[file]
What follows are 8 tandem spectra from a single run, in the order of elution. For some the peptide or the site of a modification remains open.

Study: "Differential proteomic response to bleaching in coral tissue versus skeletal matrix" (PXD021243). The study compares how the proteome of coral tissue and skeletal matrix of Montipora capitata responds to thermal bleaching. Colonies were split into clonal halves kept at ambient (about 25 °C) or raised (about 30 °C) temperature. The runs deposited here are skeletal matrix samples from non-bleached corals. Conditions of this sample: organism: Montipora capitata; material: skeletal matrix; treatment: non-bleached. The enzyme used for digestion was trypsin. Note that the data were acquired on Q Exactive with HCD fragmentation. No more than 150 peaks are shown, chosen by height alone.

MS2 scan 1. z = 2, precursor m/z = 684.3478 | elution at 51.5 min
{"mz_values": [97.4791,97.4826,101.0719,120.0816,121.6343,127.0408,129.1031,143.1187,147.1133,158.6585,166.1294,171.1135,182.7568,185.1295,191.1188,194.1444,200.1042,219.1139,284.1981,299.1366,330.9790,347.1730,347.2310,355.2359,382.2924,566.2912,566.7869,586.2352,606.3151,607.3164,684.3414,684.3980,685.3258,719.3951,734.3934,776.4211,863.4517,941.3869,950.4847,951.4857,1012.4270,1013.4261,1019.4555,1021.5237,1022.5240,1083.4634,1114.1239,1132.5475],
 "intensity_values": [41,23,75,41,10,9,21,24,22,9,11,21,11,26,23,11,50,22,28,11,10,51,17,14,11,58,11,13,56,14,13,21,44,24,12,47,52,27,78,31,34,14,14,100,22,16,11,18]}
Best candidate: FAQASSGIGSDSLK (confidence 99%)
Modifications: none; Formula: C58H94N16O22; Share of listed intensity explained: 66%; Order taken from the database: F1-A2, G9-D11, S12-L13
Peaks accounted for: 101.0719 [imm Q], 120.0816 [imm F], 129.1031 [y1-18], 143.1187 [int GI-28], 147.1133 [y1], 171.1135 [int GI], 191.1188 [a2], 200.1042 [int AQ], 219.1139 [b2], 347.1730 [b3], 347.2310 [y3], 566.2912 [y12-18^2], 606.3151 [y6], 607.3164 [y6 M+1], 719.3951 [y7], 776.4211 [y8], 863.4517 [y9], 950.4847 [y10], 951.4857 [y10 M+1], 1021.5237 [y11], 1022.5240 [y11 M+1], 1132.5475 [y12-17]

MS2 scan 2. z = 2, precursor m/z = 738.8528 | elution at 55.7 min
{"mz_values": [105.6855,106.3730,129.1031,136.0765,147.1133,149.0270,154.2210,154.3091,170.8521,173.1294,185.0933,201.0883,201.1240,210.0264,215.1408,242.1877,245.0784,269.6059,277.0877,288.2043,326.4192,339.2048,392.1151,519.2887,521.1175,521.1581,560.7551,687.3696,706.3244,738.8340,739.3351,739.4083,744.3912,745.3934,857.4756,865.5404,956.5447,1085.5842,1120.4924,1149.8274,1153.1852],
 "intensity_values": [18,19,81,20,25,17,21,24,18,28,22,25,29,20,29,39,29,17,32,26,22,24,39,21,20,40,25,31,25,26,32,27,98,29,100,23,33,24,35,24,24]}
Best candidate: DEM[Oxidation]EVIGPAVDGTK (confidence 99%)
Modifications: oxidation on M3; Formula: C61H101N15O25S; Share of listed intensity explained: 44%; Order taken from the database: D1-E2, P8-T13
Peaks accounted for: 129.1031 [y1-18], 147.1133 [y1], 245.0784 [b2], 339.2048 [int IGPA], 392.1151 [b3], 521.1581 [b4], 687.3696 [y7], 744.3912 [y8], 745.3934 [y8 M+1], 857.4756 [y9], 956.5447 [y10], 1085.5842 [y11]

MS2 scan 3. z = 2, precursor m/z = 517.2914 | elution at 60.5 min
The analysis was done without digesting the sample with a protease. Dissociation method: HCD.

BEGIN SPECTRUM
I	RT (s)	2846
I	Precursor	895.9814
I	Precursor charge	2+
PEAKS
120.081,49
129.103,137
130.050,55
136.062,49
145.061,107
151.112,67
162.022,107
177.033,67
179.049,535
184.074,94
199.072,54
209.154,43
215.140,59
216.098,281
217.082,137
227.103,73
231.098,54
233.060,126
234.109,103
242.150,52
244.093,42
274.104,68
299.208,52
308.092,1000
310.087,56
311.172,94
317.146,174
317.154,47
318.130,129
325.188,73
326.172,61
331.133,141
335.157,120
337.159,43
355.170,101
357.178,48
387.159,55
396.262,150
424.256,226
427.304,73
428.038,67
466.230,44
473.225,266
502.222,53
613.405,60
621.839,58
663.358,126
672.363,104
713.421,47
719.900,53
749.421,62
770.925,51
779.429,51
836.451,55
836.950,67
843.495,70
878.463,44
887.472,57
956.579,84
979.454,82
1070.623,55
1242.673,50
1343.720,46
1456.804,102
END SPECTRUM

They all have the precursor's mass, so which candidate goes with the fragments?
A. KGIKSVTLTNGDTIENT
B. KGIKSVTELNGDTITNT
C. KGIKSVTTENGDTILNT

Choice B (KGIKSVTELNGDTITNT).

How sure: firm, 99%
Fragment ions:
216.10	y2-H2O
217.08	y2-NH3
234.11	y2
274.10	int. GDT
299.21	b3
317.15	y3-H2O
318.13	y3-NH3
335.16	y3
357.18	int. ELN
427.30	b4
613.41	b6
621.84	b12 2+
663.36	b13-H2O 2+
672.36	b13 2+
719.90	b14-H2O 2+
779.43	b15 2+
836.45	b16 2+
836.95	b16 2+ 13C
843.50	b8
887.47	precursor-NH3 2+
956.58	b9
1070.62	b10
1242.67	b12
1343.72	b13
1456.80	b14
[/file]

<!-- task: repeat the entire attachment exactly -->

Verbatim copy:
What follows are 8 tandem spectra from a single run, in the order of elution. For some the peptide or the site of a modification remains open.

Study: "Differential proteomic response to bleaching in coral tissue versus skeletal matrix" (PXD021243). The study compares how the proteome of coral tissue and skeletal matrix of Montipora capitata responds to thermal bleaching. Colonies were split into clonal halves kept at ambient (about 25 °C) or raised (about 30 °C) temperature. The runs deposited here are skeletal matrix samples from non-bleached corals. Conditions of this sample: organism: Montipora capitata; material: skeletal matrix; treatment: non-bleached. The enzyme used for digestion was trypsin. Note that the data were acquired on Q Exactive with HCD fragmentation. No more than 150 peaks are shown, chosen by height alone.

MS2 scan 1. z = 2, precursor m/z = 684.3478 | elution at 51.5 min
{"mz_values": [97.4791,97.4826,101.0719,120.0816,121.6343,127.0408,129.1031,143.1187,147.1133,158.6585,166.1294,171.1135,182.7568,185.1295,191.1188,194.1444,200.1042,219.1139,284.1981,299.1366,330.9790,347.1730,347.2310,355.2359,382.2924,566.2912,566.7869,586.2352,606.3151,607.3164,684.3414,684.3980,685.3258,719.3951,734.3934,776.4211,863.4517,941.3869,950.4847,951.4857,1012.4270,1013.4261,1019.4555,1021.5237,1022.5240,1083.4634,1114.1239,1132.5475],
 "intensity_values": [41,23,75,41,10,9,21,24,22,9,11,21,11,26,23,11,50,22,28,11,10,51,17,14,11,58,11,13,56,14,13,21,44,24,12,47,52,27,78,31,34,14,14,100,22,16,11,18]}
Best candidate: FAQASSGIGSDSLK (confidence 99%)
Modifications: none; Formula: C58H94N16O22; Share of listed intensity explained: 66%; Order taken from the database: F1-A2, G9-D11, S12-L13
Peaks accounted for: 101.0719 [imm Q], 120.0816 [imm F], 129.1031 [y1-18], 143.1187 [int GI-28], 147.1133 [y1], 171.1135 [int GI], 191.1188 [a2], 200.1042 [int AQ], 219.1139 [b2], 347.1730 [b3], 347.2310 [y3], 566.2912 [y12-18^2], 606.3151 [y6], 607.3164 [y6 M+1], 719.3951 [y7], 776.4211 [y8], 863.4517 [y9], 950.4847 [y10], 951.4857 [y10 M+1], 1021.5237 [y11], 1022.5240 [y11 M+1], 1132.5475 [y12-17]

MS2 scan 2. z = 2, precursor m/z = 738.8528 | elution at 55.7 min
{"mz_values": [105.6855,106.3730,129.1031,136.0765,147.1133,149.0270,154.2210,154.3091,170.8521,173.1294,185.0933,201.0883,201.1240,210.0264,215.1408,242.1877,245.0784,269.6059,277.0877,288.2043,326.4192,339.2048,392.1151,519.2887,521.1175,521.1581,560.7551,687.3696,706.3244,738.8340,739.3351,739.4083,744.3912,745.3934,857.4756,865.5404,956.5447,1085.5842,1120.4924,1149.8274,1153.1852],
 "intensity_values": [18,19,81,20,25,17,21,24,18,28,22,25,29,20,29,39,29,17,32,26,22,24,39,21,20,40,25,31,25,26,32,27,98,29,100,23,33,24,35,24,24]}
Best candidate: DEM[Oxidation]EVIGPAVDGTK (confidence 99%)
Modifications: oxidation on M3; Formula: C61H101N15O25S; Share of listed intensity explained: 44%; Order taken from the database: D1-E2, P8-T13
Peaks accounted for: 129.1031 [y1-18], 147.1133 [y1], 245.0784 [b2], 339.2048 [int IGPA], 392.1151 [b3], 521.1581 [b4], 687.3696 [y7], 744.3912 [y8], 745.3934 [y8 M+1], 857.4756 [y9], 956.5447 [y10], 1085.5842 [y11]

MS2 scan 3. z = 2, precursor m/z = 517.2914 | elution at 60.5 min
The analysis was done without digesting the sample with a protease. Dissociation method: HCD.

BEGIN SPECTRUM
I	RT (s)	2846
I	Precursor	895.9814
I	Precursor charge	2+
PEAKS
120.081,49
129.103,137
130.050,55
136.062,49
145.061,107
151.112,67
162.022,107
177.033,67
179.049,535
184.074,94
199.072,54
209.154,43
215.140,59
216.098,281
217.082,137
227.103,73
231.098,54
233.060,126
234.109,103
242.150,52
244.093,42
274.104,68
299.208,52
308.092,1000
310.087,56
311.172,94
317.146,174
317.154,47
318.130,129
325.188,73
326.172,61
331.133,141
335.157,120
337.159,43
355.170,101
357.178,48
387.159,55
396.262,150
424.256,226
427.304,73
428.038,67
466.230,44
473.225,266
502.222,53
613.405,60
621.839,58
663.358,126
672.363,104
713.421,47
719.900,53
749.421,62
770.925,51
779.429,51
836.451,55
836.950,67
843.495,70
878.463,44
887.472,57
956.579,84
979.454,82
1070.623,55
1242.673,50
1343.720,46
1456.804,102
END SPECTRUM

They all have the precursor's mass, so which candidate goes with the fragments?
A. KGIKSVTLTNGDTIENT
B. KGIKSVTELNGDTITNT
C. KGIKSVTTENGDTILNT

Choice B (KGIKSVTELNGDTITNT).

How sure: firm, 99%
Fragment ions:
216.10	y2-H2O
217.08	y2-NH3
234.11	y2
274.10	int. GDT
299.21	b3
317.15	y3-H2O
318.13	y3-NH3
335.16	y3
357.18	int. ELN
427.30	b4
613.41	b6
621.84	b12 2+
663.36	b13-H2O 2+
672.36	b13 2+
719.90	b14-H2O 2+
779.43	b15 2+
836.45	b16 2+
836.95	b16 2+ 13C
843.50	b8
887.47	precursor-NH3 2+
956.58	b9
1070.62	b10
1242.67	b12
1343.72	b13
1456.80	b14